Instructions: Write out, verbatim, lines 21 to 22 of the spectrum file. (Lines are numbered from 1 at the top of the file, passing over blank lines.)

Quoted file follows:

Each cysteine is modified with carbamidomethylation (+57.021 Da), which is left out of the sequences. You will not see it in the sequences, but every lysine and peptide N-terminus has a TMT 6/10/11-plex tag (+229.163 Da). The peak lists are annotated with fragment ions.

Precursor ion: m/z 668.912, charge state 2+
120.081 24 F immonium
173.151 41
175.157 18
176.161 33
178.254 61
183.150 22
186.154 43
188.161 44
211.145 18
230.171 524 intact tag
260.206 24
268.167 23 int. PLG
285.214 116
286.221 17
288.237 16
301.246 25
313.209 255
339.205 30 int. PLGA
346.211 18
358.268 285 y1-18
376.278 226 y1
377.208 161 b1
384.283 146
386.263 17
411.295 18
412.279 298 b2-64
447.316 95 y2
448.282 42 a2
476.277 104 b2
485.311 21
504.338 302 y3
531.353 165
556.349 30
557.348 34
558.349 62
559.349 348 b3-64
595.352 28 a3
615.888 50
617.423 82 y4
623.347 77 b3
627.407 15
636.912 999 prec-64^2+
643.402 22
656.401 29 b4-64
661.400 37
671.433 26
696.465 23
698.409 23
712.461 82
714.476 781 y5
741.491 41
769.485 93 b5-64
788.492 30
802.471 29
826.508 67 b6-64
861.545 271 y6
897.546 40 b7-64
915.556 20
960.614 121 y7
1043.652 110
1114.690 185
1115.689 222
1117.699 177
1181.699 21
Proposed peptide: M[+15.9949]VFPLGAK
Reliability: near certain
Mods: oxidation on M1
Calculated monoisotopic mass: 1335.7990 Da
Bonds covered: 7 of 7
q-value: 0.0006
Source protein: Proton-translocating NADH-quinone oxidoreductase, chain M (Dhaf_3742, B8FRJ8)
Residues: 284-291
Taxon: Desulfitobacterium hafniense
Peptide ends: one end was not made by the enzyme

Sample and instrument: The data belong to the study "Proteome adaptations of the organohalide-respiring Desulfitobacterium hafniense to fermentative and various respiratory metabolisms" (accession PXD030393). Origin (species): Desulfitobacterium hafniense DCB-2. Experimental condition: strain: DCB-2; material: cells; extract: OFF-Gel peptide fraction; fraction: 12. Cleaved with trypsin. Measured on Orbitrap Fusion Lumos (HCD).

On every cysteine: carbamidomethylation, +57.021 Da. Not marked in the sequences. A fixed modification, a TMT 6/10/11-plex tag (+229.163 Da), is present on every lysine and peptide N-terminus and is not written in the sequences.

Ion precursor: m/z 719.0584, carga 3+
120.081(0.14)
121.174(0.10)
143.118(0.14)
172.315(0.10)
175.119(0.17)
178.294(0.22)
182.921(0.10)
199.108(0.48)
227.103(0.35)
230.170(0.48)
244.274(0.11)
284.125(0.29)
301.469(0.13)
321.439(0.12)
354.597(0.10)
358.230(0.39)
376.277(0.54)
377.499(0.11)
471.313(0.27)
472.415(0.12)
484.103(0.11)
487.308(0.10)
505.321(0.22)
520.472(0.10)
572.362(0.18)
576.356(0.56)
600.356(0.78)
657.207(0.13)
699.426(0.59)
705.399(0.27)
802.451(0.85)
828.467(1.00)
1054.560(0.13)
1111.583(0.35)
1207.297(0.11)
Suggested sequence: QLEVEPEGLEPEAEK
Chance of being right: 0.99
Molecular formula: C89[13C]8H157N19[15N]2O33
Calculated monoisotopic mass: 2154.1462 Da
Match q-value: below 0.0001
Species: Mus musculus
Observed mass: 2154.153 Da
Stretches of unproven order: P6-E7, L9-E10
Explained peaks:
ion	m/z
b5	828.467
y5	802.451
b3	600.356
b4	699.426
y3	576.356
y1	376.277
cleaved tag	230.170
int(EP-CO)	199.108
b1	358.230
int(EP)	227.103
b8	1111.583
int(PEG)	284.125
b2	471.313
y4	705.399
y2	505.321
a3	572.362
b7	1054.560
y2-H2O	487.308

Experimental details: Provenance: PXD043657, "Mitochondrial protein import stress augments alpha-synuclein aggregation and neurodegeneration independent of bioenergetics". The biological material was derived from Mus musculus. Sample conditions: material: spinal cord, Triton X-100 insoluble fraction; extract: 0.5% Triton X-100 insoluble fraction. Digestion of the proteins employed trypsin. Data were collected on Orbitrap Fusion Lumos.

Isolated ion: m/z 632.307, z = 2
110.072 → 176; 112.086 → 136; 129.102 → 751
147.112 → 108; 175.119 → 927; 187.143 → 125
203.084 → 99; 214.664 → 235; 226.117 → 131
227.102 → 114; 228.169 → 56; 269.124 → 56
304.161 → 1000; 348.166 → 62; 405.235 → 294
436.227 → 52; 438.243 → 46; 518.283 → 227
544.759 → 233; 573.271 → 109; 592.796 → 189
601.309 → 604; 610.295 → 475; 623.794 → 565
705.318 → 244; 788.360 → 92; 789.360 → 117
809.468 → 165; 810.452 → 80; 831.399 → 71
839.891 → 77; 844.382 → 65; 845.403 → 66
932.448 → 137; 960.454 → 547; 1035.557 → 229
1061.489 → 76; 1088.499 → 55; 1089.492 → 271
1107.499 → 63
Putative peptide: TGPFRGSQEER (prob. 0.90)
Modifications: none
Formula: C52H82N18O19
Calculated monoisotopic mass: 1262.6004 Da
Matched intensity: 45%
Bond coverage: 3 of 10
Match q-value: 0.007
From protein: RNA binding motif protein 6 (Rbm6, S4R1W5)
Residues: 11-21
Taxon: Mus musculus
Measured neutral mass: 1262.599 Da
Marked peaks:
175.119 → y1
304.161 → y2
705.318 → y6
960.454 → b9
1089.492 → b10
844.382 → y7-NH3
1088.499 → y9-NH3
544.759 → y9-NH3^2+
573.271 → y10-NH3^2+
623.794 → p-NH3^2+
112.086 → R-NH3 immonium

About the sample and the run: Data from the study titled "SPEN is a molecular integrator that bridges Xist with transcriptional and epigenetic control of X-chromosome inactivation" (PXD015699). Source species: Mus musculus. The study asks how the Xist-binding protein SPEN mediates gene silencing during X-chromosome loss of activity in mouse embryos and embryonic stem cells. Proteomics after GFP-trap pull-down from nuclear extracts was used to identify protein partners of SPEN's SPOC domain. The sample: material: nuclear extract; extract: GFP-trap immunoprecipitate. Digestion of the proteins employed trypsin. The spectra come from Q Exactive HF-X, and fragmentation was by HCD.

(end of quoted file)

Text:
346.211 18
358.268 285 y1-18